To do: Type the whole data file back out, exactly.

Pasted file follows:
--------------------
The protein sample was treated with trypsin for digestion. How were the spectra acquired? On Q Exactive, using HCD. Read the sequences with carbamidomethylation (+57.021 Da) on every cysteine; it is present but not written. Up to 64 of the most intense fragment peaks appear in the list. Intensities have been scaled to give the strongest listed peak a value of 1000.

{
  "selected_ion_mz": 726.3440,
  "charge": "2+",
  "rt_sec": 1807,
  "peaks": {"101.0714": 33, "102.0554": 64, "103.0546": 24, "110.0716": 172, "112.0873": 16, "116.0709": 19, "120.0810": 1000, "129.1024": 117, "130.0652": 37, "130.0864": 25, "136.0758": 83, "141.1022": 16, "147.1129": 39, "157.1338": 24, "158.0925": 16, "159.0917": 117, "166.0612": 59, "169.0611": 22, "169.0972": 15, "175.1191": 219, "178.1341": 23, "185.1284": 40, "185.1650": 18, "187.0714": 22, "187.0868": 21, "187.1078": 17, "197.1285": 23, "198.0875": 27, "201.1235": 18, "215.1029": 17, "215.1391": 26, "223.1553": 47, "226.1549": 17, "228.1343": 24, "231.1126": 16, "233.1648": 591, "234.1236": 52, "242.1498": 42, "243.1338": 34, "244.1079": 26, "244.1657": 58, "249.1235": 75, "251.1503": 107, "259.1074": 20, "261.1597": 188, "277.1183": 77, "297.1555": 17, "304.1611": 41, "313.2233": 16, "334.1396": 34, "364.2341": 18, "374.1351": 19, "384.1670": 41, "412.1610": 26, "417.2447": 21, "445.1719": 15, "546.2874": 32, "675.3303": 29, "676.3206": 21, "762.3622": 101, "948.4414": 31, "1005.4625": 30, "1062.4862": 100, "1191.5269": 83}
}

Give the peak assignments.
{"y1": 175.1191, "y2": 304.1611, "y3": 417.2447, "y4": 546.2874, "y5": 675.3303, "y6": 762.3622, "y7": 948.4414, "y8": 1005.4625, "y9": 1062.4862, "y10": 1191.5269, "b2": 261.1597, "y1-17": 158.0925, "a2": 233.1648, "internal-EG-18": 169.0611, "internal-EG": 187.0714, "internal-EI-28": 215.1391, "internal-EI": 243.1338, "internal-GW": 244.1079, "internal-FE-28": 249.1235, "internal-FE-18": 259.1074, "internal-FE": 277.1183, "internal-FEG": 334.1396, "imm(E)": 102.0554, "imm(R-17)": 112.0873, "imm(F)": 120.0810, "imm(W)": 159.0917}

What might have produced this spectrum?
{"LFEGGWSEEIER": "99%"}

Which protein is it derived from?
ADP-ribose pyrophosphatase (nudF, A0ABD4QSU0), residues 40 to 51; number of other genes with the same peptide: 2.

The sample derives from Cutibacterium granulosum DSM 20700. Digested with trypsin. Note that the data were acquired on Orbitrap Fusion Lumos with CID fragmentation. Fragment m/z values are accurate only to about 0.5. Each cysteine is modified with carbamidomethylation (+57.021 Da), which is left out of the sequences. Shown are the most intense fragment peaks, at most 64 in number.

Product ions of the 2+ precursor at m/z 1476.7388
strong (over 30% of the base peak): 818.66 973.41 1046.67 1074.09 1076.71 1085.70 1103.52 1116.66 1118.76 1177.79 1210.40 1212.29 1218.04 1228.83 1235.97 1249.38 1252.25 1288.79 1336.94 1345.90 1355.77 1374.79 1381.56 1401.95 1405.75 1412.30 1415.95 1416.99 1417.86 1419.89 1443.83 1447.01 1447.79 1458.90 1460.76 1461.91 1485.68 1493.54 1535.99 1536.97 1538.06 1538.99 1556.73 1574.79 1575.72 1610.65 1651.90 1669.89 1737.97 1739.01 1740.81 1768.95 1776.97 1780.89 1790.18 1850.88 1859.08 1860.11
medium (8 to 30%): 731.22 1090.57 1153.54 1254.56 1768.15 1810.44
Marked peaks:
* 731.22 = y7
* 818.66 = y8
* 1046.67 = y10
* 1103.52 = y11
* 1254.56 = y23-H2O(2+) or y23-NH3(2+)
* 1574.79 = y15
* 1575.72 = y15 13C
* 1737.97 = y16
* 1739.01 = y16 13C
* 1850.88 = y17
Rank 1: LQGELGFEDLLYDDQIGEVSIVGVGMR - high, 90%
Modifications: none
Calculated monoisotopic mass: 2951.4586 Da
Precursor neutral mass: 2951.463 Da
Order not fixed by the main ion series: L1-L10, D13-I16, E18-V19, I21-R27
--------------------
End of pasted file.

The protein sample was treated with trypsin for digestion. How were the spectra acquired? On Q Exactive, using HCD. Read the sequences with carbamidomethylation (+57.021 Da) on every cysteine; it is present but not written. Up to 64 of the most intense fragment peaks appear in the list. Intensities have been scaled to give the strongest listed peak a value of 1000.

{
  "selected_ion_mz": 726.3440,
  "charge": "2+",
  "rt_sec": 1807,
  "peaks": {"101.0714": 33, "102.0554": 64, "103.0546": 24, "110.0716": 172, "112.0873": 16, "116.0709": 19, "120.0810": 1000, "129.1024": 117, "130.0652": 37, "130.0864": 25, "136.0758": 83, "141.1022": 16, "147.1129": 39, "157.1338": 24, "158.0925": 16, "159.0917": 117, "166.0612": 59, "169.0611": 22, "169.0972": 15, "175.1191": 219, "178.1341": 23, "185.1284": 40, "185.1650": 18, "187.0714": 22, "187.0868": 21, "187.1078": 17, "197.1285": 23, "198.0875": 27, "201.1235": 18, "215.1029": 17, "215.1391": 26, "223.1553": 47, "226.1549": 17, "228.1343": 24, "231.1126": 16, "233.1648": 591, "234.1236": 52, "242.1498": 42, "243.1338": 34, "244.1079": 26, "244.1657": 58, "249.1235": 75, "251.1503": 107, "259.1074": 20, "261.1597": 188, "277.1183": 77, "297.1555": 17, "304.1611": 41, "313.2233": 16, "334.1396": 34, "364.2341": 18, "374.1351": 19, "384.1670": 41, "412.1610": 26, "417.2447": 21, "445.1719": 15, "546.2874": 32, "675.3303": 29, "676.3206": 21, "762.3622": 101, "948.4414": 31, "1005.4625": 30, "1062.4862": 100, "1191.5269": 83}
}

Give the peak assignments.
{"y1": 175.1191, "y2": 304.1611, "y3": 417.2447, "y4": 546.2874, "y5": 675.3303, "y6": 762.3622, "y7": 948.4414, "y8": 1005.4625, "y9": 1062.4862, "y10": 1191.5269, "b2": 261.1597, "y1-17": 158.0925, "a2": 233.1648, "internal-EG-18": 169.0611, "internal-EG": 187.0714, "internal-EI-28": 215.1391, "internal-EI": 243.1338, "internal-GW": 244.1079, "internal-FE-28": 249.1235, "internal-FE-18": 259.1074, "internal-FE": 277.1183, "internal-FEG": 334.1396, "imm(E)": 102.0554, "imm(R-17)": 112.0873, "imm(F)": 120.0810, "imm(W)": 159.0917}

What might have produced this spectrum?
{"LFEGGWSEEIER": "99%"}

Which protein is it derived from?
ADP-ribose pyrophosphatase (nudF, A0ABD4QSU0), residues 40 to 51; number of other genes with the same peptide: 2.

The sample derives from Cutibacterium granulosum DSM 20700. Digested with trypsin. Note that the data were acquired on Orbitrap Fusion Lumos with CID fragmentation. Fragment m/z values are accurate only to about 0.5. Each cysteine is modified with carbamidomethylation (+57.021 Da), which is left out of the sequences. Shown are the most intense fragment peaks, at most 64 in number.

Product ions of the 2+ precursor at m/z 1476.7388
strong (over 30% of the base peak): 818.66 973.41 1046.67 1074.09 1076.71 1085.70 1103.52 1116.66 1118.76 1177.79 1210.40 1212.29 1218.04 1228.83 1235.97 1249.38 1252.25 1288.79 1336.94 1345.90 1355.77 1374.79 1381.56 1401.95 1405.75 1412.30 1415.95 1416.99 1417.86 1419.89 1443.83 1447.01 1447.79 1458.90 1460.76 1461.91 1485.68 1493.54 1535.99 1536.97 1538.06 1538.99 1556.73 1574.79 1575.72 1610.65 1651.90 1669.89 1737.97 1739.01 1740.81 1768.95 1776.97 1780.89 1790.18 1850.88 1859.08 1860.11
medium (8 to 30%): 731.22 1090.57 1153.54 1254.56 1768.15 1810.44
Marked peaks:
* 731.22 = y7
* 818.66 = y8
* 1046.67 = y10
* 1103.52 = y11
* 1254.56 = y23-H2O(2+) or y23-NH3(2+)
* 1574.79 = y15
* 1575.72 = y15 13C
* 1737.97 = y16
* 1739.01 = y16 13C
* 1850.88 = y17
Rank 1: LQGELGFEDLLYDDQIGEVSIVGVGMR - high, 90%
Modifications: none
Calculated monoisotopic mass: 2951.4586 Da
Precursor neutral mass: 2951.463 Da
Order not fixed by the main ion series: L1-L10, D13-I16, E18-V19, I21-R27